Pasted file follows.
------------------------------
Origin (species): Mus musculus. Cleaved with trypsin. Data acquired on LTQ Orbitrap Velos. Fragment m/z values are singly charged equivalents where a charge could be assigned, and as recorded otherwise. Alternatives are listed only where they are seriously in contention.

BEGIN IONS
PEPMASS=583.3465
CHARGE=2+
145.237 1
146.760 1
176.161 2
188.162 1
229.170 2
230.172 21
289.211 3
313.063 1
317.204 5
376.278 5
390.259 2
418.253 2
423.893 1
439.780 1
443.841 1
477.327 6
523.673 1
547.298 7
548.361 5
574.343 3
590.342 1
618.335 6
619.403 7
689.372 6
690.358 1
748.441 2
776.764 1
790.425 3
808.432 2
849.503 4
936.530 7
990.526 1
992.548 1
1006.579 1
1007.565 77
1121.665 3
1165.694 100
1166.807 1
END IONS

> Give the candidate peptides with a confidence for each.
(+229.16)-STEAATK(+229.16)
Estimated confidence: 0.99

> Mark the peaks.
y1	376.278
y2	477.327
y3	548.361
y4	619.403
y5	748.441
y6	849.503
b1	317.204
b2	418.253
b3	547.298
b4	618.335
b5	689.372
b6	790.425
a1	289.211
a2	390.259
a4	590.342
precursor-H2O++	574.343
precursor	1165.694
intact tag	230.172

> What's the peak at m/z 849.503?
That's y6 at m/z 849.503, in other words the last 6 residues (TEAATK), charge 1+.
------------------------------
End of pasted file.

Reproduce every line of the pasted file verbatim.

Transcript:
Origin (species): Mus musculus. Cleaved with trypsin. Data acquired on LTQ Orbitrap Velos. Fragment m/z values are singly charged equivalents where a charge could be assigned, and as recorded otherwise. Alternatives are listed only where they are seriously in contention.

BEGIN IONS
PEPMASS=583.3465
CHARGE=2+
145.237 1
146.760 1
176.161 2
188.162 1
229.170 2
230.172 21
289.211 3
313.063 1
317.204 5
376.278 5
390.259 2
418.253 2
423.893 1
439.780 1
443.841 1
477.327 6
523.673 1
547.298 7
548.361 5
574.343 3
590.342 1
618.335 6
619.403 7
689.372 6
690.358 1
748.441 2
776.764 1
790.425 3
808.432 2
849.503 4
936.530 7
990.526 1
992.548 1
1006.579 1
1007.565 77
1121.665 3
1165.694 100
1166.807 1
END IONS

> Give the candidate peptides with a confidence for each.
(+229.16)-STEAATK(+229.16)
Estimated confidence: 0.99

> Mark the peaks.
y1	376.278
y2	477.327
y3	548.361
y4	619.403
y5	748.441
y6	849.503
b1	317.204
b2	418.253
b3	547.298
b4	618.335
b5	689.372
b6	790.425
a1	289.211
a2	390.259
a4	590.342
precursor-H2O++	574.343
precursor	1165.694
intact tag	230.172

> What's the peak at m/z 849.503?
That's y6 at m/z 849.503, in other words the last 6 residues (TEAATK), charge 1+.